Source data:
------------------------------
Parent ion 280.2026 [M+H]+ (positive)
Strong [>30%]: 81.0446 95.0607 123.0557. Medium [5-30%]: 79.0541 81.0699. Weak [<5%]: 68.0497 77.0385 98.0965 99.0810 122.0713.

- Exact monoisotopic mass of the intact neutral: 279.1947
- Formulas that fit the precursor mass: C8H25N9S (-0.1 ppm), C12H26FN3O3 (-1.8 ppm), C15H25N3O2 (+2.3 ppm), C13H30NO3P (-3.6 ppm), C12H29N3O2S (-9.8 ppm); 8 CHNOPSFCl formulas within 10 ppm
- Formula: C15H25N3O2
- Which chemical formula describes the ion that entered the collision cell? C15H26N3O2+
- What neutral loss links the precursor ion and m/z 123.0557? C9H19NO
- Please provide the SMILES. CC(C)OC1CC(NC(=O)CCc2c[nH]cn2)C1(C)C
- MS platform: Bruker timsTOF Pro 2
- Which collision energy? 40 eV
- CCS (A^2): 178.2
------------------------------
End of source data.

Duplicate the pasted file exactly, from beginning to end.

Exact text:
Parent ion 280.2026 [M+H]+ (positive)
Strong [>30%]: 81.0446 95.0607 123.0557. Medium [5-30%]: 79.0541 81.0699. Weak [<5%]: 68.0497 77.0385 98.0965 99.0810 122.0713.

- Exact monoisotopic mass of the intact neutral: 279.1947
- Formulas that fit the precursor mass: C8H25N9S (-0.1 ppm), C12H26FN3O3 (-1.8 ppm), C15H25N3O2 (+2.3 ppm), C13H30NO3P (-3.6 ppm), C12H29N3O2S (-9.8 ppm); 8 CHNOPSFCl formulas within 10 ppm
- Formula: C15H25N3O2
- Which chemical formula describes the ion that entered the collision cell? C15H26N3O2+
- What neutral loss links the precursor ion and m/z 123.0557? C9H19NO
- Please provide the SMILES. CC(C)OC1CC(NC(=O)CCc2c[nH]cn2)C1(C)C
- MS platform: Bruker timsTOF Pro 2
- Which collision energy? 40 eV
- CCS (A^2): 178.2